Organic carbon produced during photosynthesis in the sunlit euphotic zone is transported to the deep ocean via the ocean’s biological carbon pump (BCP). Even small changes in the BCP efficiency changes the carbon dioxide gradient across the ocean‐atmosphere interface, thus influencing global climate. A recent study in PNAS demonstrate that prior studies that estimate BCP efficiencies at a fixed depth fail because they do not consider the varying depth of light penetration, which ultimately controls production of sinking organic carbon and varies by location and season. Subsequently, the fixed depth approach introduces regional biases and underestimates global estimates of BCP efficiency by two-fold (Figure 1). These new findings make the case for using euphotic zone‐based metrics rather than applying a fixed depth to compare BCP efficiencies between sites. Improved estimates of BCP efficiency will lead to a better understanding of the mechanisms that control ocean carbon fluxes and its feedbacks on climate.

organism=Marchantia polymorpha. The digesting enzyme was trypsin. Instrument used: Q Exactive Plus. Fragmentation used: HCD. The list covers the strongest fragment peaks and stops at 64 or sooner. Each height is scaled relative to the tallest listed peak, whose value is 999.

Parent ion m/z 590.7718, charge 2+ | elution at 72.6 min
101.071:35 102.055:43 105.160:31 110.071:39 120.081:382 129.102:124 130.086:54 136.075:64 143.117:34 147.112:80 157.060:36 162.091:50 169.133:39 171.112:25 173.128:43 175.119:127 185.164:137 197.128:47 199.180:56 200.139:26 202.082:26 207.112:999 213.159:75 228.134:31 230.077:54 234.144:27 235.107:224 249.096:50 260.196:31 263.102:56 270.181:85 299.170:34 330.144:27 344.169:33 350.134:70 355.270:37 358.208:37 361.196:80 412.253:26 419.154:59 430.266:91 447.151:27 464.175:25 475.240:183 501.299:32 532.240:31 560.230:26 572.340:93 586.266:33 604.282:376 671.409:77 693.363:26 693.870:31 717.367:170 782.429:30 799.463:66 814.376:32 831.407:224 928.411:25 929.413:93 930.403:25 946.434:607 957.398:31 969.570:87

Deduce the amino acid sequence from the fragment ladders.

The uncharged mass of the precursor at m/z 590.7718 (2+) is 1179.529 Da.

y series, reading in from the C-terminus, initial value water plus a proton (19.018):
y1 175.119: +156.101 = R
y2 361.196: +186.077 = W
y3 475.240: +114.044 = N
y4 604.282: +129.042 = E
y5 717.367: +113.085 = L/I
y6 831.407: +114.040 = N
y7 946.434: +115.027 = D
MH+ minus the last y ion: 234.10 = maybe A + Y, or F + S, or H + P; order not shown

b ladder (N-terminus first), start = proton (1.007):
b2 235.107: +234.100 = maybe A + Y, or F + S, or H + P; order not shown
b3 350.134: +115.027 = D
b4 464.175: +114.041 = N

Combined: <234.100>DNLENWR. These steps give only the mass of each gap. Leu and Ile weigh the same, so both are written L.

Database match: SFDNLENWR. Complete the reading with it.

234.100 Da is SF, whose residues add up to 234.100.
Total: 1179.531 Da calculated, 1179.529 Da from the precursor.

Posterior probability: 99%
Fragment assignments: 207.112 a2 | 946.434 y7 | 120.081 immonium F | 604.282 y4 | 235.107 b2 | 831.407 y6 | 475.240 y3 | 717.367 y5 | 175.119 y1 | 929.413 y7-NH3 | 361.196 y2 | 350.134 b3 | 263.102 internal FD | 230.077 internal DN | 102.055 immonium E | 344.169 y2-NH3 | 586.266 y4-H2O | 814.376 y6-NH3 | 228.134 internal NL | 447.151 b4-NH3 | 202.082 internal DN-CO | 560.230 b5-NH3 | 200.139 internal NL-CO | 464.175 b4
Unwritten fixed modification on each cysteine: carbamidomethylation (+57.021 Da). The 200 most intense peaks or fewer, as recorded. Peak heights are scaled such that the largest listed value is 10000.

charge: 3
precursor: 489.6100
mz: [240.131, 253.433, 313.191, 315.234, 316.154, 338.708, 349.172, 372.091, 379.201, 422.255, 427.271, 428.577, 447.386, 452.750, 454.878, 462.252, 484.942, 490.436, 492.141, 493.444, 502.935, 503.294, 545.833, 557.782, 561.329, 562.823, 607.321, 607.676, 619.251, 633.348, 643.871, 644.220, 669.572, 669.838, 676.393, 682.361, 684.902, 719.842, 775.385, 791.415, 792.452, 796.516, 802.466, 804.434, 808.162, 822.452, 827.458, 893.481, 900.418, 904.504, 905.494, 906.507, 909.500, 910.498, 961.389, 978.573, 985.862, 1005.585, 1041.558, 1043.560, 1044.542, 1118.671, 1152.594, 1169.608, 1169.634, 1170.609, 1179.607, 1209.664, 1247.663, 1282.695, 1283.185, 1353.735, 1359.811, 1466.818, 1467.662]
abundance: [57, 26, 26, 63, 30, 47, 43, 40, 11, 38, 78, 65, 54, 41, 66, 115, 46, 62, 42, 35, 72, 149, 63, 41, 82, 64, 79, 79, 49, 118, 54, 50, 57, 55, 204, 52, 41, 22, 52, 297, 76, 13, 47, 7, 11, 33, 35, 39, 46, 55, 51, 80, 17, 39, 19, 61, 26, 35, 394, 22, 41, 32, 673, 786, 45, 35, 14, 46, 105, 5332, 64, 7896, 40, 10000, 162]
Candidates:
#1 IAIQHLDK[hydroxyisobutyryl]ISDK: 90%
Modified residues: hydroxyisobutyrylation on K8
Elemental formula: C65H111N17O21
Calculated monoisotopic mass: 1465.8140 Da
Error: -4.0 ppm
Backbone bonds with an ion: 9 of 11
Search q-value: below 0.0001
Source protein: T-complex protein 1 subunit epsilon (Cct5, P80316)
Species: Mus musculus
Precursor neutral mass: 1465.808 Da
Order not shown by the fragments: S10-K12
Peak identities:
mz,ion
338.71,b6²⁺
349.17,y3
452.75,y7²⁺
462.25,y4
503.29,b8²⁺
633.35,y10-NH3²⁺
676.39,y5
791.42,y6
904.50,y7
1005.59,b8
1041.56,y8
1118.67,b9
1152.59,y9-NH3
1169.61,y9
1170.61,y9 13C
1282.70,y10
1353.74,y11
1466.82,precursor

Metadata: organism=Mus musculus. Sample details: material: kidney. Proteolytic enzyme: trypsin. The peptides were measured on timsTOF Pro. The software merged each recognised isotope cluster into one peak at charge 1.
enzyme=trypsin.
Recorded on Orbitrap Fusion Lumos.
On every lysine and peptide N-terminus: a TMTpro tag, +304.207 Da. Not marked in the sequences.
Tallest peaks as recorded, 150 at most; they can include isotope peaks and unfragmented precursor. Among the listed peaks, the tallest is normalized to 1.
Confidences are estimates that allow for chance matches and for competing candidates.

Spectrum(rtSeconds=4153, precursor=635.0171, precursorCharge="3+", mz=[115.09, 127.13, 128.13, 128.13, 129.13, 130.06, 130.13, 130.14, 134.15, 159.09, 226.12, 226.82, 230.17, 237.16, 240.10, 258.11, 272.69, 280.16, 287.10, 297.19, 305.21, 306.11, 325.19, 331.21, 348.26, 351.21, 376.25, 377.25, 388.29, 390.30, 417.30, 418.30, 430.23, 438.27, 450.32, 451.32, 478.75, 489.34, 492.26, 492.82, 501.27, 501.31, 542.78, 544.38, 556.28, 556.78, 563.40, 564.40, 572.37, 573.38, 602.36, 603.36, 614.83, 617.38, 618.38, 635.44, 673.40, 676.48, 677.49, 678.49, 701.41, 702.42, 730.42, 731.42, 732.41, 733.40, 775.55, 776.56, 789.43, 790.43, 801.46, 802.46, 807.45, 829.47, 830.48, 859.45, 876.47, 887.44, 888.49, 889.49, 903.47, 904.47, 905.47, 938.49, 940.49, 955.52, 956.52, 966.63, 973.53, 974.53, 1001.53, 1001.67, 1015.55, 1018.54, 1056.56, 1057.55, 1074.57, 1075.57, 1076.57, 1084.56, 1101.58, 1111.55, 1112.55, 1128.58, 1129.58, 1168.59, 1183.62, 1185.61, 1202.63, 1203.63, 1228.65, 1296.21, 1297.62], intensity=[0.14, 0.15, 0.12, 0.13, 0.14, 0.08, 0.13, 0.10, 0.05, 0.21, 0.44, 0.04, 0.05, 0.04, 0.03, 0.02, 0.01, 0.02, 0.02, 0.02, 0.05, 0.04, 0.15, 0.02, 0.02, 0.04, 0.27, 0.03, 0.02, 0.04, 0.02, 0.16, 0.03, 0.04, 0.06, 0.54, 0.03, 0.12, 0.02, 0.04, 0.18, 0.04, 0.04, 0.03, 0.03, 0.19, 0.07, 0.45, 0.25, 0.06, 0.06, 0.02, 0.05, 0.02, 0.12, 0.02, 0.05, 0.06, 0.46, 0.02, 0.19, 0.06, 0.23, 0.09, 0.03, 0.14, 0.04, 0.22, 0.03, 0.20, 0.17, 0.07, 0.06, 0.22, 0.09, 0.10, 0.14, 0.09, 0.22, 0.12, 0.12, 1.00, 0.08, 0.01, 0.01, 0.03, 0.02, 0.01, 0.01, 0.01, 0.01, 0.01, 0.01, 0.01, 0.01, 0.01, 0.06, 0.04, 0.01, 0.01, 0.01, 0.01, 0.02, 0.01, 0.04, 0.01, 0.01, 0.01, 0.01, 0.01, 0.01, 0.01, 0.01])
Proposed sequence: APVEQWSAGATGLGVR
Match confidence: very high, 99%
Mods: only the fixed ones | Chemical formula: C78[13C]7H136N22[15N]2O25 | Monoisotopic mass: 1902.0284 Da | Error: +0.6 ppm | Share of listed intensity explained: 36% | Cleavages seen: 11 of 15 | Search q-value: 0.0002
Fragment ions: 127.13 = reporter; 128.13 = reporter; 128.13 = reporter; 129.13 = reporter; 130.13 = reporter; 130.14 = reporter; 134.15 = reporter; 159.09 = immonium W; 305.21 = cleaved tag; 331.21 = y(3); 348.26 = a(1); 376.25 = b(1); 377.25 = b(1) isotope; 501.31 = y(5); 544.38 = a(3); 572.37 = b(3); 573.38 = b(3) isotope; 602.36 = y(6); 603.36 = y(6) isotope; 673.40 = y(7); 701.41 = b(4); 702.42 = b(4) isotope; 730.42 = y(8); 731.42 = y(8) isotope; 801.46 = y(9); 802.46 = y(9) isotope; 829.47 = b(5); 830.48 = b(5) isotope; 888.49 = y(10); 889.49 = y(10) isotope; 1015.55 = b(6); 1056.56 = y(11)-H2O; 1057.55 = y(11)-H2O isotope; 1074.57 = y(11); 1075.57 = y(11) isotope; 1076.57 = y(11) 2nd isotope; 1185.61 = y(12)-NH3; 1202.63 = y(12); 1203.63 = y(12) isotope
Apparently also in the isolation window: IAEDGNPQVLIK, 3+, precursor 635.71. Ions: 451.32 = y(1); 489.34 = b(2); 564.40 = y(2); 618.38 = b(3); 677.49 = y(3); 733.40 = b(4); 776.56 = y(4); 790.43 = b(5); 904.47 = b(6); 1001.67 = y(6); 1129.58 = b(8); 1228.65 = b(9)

Ken Buesseler (WHOI)
Philip Boyd (IMAS Univ. Tasmania)
Erin Black (Dalhousie University)
David Siegel (University of California, Santa Barbara)
Also see: Tiny plankton drive processes in the ocean that capture twice as much carbon as scientists thought on The Conversation.
Featured on the cover of the PNAS May 5, 2020 issue: